For us, this would be a very lonely place to spend a long time. Fortunately, there is nearly always someone camped overnight at the Hilton Hotel and other travellers often stop to have a drink and check out the hotel. Val showed us the list of owners and other history.

We set up at the free camp and introduced ourselves to our neighbours - two offroad camper trailers and a Coaster bus (ours was the only caravan). Given it was Denyse's birthday, we all decided to celebrate with dinner in the hotel and a few drinks.

The free camp consists of a large cleared area (dirt when we were there). The 'Silver Palace' toilets were used most recently for a camel drive in the area. There is a tap that still works and you will find a shelter with a few old tables and seats, and the disused hall.

Despite the isolation, there always seems there is something going around here. For example, we saw a small two-seater, open-sided chopper land after a day of mustering nearby. From the camping ground you will also see some remarkable sunrises and sunsets illuminating the red countryside.



Val and Lester and their family are great hosts. Along with our fellow travellers, we wandered over for dinner just as the sun set, and had the bar to ourselves all night. Although there was a menu of sorts, Val suggested the hotel special of corned beef and veggies, or rissoles.

Denyse and I opted for the corned beef and we all settled down with drinks to await our meal. This was a great opportunity to find out more about the iconic pub, droving, and history of the area, as well as a chance to get know each other better. Lester is a quietly-spoken man with some very interesting stories to tell - and I hope someone is writing it all down for future generations.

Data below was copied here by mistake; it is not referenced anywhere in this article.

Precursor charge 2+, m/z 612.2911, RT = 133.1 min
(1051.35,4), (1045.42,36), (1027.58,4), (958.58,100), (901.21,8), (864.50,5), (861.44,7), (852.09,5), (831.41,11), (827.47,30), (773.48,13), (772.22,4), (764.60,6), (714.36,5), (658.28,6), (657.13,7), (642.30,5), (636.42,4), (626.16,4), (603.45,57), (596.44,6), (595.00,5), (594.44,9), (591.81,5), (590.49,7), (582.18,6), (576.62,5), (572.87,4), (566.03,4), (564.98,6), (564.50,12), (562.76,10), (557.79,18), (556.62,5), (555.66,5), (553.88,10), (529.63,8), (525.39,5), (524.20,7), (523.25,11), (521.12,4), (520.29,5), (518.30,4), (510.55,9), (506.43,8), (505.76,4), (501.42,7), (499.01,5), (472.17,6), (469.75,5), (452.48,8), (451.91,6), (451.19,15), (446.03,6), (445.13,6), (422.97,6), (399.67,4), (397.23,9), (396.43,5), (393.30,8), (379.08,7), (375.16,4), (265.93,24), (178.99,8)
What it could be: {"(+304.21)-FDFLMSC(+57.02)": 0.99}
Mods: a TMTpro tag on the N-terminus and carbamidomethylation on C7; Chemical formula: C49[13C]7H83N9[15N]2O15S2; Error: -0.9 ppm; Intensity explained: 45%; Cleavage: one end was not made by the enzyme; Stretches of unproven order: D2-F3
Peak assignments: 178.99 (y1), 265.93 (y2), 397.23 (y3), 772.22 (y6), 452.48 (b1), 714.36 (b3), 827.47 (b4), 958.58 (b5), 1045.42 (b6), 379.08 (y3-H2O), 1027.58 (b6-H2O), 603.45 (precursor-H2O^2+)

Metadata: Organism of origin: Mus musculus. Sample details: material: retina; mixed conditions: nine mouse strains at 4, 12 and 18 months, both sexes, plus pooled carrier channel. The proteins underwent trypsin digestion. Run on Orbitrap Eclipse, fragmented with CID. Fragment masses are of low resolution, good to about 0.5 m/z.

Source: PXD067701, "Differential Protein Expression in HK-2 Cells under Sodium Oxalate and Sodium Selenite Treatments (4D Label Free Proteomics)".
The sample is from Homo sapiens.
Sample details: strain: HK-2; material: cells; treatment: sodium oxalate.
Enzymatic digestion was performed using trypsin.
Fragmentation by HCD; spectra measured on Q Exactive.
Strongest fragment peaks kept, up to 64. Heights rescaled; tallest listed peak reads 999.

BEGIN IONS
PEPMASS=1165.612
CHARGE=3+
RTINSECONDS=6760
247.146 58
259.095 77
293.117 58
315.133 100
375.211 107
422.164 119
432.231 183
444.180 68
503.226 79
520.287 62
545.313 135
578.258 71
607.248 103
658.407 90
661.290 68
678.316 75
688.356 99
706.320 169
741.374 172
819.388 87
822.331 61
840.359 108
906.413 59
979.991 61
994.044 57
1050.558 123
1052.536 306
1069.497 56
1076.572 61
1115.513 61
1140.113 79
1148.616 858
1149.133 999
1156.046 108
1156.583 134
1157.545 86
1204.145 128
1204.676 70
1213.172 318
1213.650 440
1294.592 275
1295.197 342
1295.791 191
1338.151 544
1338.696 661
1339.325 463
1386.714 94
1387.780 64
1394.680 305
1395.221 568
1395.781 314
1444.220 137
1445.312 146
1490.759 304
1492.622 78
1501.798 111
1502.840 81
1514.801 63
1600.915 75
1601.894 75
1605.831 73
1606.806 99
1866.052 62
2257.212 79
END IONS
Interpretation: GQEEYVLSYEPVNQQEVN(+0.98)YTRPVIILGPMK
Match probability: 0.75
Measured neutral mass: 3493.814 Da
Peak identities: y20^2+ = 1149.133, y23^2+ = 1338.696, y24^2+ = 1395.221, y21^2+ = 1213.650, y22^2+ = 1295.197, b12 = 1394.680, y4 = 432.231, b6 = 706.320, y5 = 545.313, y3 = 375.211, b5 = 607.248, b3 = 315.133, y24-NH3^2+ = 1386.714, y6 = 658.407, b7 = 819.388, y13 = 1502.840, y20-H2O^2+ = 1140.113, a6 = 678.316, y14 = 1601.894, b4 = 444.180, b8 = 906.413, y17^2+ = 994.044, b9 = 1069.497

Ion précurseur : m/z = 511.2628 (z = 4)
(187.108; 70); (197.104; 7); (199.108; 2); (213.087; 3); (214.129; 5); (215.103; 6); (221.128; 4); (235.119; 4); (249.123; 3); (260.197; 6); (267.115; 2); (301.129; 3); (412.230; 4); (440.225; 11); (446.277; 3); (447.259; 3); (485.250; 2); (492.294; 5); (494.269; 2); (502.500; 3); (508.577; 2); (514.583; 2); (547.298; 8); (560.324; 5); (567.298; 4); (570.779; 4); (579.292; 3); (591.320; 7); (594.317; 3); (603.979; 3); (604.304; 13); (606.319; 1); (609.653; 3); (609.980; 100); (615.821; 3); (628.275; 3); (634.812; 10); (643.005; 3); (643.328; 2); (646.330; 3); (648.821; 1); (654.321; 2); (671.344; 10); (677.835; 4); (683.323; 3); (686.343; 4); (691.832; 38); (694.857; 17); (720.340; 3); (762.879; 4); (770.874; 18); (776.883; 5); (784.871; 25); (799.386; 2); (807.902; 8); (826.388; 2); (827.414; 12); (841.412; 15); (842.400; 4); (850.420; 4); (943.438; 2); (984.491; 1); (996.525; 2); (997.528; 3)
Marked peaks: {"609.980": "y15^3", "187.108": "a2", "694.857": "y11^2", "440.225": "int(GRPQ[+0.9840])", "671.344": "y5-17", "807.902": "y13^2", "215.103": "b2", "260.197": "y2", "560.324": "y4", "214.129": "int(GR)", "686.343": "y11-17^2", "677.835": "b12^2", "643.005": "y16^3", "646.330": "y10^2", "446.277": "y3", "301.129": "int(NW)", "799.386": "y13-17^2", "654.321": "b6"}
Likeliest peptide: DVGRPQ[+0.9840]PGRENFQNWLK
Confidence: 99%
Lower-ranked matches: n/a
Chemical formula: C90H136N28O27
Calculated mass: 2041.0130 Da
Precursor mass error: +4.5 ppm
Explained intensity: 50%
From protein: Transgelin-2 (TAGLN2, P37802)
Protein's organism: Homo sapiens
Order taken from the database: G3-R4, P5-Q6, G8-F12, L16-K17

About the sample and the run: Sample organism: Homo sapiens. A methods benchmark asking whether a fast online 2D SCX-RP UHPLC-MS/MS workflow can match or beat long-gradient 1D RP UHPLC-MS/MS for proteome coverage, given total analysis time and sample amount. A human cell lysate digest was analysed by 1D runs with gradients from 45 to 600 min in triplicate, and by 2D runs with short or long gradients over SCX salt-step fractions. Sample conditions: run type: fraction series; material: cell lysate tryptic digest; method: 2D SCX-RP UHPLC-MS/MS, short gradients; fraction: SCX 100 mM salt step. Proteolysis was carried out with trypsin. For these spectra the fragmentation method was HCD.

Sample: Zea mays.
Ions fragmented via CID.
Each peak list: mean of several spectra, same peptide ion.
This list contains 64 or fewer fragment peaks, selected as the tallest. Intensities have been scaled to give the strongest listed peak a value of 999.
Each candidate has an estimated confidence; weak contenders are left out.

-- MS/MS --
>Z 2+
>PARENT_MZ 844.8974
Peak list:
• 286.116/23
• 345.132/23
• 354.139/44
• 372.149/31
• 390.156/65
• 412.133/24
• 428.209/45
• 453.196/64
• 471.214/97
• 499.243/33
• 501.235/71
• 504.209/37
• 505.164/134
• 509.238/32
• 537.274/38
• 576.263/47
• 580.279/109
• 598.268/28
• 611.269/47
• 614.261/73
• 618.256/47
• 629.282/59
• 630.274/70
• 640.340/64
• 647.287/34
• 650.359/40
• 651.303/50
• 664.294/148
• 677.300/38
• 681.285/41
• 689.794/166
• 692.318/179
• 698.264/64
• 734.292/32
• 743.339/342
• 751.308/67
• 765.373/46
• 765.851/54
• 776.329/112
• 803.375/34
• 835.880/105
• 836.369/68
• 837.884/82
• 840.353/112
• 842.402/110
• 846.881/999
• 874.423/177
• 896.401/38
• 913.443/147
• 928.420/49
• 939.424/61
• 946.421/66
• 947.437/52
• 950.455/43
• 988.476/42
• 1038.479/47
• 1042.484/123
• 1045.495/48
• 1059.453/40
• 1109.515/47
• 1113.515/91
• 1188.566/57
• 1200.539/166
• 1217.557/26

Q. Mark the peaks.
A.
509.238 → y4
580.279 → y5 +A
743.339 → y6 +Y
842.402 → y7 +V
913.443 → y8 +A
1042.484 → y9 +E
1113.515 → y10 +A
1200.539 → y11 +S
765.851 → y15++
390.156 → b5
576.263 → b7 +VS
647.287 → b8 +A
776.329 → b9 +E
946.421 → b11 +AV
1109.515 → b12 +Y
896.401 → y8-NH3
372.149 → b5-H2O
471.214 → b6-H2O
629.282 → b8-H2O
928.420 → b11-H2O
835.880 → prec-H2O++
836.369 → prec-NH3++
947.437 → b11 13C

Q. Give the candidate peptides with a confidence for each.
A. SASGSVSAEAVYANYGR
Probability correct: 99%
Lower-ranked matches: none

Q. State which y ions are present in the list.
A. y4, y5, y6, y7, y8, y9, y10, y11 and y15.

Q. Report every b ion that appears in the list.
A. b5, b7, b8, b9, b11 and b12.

When the meals were served, we were taken aback at how huge they were. Val's rissoles were the biggest I had ever seen and our corned beef was cooked to perfection. The vegies were fresh and the meal reminded Denyse of having dinner in her grandmother's old pub at Bakerville, Qld, when she was a kid.

After the plates were cleared, Val brought out a very impressive birthday cake - chocolate mud with cream on top, and two huge matches as candles. We're not sure if little Chloe did actually make it, but there was plenty for all, and yes, Denyse blew out both candles.

We spent the rest of the evening over a few drinks, telling tall tales and sharing lots of laughs. It was a great night in the historic Middleton Hotel, and what a way to celebrate Denyse's birthday - a day I suspect she will remember for a long time.

If you can fit Middleton into your Qld travel itinerary, you will find not only spectacular scenery, but real, old fashioned hospitality from a genuine outback family in one of the most isolated, and iconic, pubs in Australia. 



> The Middleton Hotel is one of the most isolated in Qld. It lies 170km west of Winton and 200km east of Boulia.

> The pub has meals available, but no fuel (unless it's an emergency). The hotel can be contacted on (07) 4657 3980.

> The 'Hilton Hotel' is a free overnight camp opposite the old pub. Use of the pub's toilets and shower is permitted for a donation to the Royal Flying Doctor Service.


Originally published in Camper Trailer Australia magazine #57, September 2012.